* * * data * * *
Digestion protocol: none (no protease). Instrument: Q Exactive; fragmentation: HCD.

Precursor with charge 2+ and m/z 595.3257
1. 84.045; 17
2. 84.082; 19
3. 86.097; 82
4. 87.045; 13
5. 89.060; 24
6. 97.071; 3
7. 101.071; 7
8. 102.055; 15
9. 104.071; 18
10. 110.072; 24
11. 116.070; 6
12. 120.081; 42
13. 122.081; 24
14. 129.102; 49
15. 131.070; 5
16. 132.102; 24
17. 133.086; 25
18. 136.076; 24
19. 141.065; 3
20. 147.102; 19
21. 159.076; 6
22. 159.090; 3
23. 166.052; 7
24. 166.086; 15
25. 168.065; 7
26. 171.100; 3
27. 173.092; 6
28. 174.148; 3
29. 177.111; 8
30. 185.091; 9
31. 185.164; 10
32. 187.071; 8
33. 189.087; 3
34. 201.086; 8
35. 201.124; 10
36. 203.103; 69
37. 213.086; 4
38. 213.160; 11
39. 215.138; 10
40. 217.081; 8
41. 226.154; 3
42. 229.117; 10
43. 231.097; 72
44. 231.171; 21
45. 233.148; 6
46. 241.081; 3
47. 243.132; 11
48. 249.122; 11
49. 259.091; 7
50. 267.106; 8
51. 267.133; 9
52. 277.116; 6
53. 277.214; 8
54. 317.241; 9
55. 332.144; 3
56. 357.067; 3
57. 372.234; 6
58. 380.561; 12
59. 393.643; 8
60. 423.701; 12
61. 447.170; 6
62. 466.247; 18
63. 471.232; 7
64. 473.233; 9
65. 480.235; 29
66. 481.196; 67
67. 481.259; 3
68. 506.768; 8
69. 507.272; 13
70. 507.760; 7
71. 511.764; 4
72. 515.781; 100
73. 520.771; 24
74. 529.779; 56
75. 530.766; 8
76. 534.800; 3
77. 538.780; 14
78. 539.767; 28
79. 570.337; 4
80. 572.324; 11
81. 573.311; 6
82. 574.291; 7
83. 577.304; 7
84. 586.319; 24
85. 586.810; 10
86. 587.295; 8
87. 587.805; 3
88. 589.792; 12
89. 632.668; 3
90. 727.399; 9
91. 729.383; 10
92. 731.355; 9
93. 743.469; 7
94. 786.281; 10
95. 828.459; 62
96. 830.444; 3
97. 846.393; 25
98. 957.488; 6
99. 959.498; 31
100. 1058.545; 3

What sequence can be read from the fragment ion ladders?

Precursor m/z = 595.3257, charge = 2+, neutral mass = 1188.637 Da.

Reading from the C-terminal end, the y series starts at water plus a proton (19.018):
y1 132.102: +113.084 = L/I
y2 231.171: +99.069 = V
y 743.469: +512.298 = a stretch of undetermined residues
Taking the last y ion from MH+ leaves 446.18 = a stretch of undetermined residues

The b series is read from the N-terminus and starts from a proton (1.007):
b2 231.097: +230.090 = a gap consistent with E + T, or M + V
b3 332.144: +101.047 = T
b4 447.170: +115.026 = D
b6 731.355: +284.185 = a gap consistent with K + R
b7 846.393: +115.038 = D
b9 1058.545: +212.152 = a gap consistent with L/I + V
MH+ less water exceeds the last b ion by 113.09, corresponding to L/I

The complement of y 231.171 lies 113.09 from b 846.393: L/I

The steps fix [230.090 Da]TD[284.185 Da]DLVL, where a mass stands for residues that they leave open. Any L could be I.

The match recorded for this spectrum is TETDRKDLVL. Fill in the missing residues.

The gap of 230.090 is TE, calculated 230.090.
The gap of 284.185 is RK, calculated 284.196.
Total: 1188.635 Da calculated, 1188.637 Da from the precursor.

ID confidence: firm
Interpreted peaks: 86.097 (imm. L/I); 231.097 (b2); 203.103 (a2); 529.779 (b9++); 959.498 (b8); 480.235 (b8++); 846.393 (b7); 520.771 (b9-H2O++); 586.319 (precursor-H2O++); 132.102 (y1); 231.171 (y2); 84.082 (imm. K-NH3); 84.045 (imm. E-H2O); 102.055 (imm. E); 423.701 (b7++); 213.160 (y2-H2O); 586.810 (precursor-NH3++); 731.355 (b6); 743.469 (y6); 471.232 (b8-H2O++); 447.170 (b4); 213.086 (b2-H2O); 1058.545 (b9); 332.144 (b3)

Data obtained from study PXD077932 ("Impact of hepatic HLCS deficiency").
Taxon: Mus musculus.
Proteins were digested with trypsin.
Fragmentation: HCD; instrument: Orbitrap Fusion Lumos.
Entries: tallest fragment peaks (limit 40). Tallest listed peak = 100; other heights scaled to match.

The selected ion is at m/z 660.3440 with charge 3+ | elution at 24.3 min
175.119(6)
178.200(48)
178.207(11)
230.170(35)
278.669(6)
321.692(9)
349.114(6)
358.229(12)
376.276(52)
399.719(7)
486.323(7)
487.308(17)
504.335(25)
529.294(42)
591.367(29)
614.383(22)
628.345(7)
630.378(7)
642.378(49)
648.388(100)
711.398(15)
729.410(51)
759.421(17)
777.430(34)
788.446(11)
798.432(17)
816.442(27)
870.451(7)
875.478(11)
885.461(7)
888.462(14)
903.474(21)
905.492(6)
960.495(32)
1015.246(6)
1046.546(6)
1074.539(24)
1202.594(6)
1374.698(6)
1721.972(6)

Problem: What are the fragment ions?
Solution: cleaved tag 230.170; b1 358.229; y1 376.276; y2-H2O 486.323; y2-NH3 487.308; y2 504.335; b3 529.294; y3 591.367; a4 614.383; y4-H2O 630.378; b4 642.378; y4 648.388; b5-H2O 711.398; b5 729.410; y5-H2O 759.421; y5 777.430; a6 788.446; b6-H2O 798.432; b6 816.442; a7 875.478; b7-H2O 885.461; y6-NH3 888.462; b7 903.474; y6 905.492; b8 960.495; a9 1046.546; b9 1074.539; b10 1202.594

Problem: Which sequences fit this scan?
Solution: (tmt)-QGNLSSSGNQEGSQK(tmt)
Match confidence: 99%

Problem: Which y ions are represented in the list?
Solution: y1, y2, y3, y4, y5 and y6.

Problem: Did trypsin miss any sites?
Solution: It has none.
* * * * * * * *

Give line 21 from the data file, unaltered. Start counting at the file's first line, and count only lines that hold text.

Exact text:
19. 141.065; 3